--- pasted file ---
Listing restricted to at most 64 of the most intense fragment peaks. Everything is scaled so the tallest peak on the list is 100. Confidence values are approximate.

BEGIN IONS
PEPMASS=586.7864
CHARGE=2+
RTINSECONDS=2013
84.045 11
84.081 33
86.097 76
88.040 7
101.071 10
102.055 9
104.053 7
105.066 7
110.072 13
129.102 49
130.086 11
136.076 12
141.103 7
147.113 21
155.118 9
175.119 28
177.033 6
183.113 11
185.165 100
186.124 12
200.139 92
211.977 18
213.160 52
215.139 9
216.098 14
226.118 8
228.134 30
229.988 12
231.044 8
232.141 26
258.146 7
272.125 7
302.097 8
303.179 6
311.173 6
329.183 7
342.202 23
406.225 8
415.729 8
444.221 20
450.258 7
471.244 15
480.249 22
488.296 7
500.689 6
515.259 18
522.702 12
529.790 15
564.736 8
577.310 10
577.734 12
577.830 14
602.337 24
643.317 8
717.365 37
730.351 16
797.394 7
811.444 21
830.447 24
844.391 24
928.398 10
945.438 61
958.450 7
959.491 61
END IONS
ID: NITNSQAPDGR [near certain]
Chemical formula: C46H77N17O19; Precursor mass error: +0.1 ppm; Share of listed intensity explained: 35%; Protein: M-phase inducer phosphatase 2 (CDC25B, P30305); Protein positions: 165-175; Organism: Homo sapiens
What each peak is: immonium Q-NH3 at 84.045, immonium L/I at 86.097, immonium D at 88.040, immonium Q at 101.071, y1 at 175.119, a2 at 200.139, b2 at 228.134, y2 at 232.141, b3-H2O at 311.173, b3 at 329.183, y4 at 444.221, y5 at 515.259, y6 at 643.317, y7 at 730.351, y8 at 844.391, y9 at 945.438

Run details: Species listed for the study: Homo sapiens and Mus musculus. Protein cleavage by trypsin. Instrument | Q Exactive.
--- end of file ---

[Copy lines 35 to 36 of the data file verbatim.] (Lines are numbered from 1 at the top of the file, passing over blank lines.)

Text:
232.141 26
258.146 7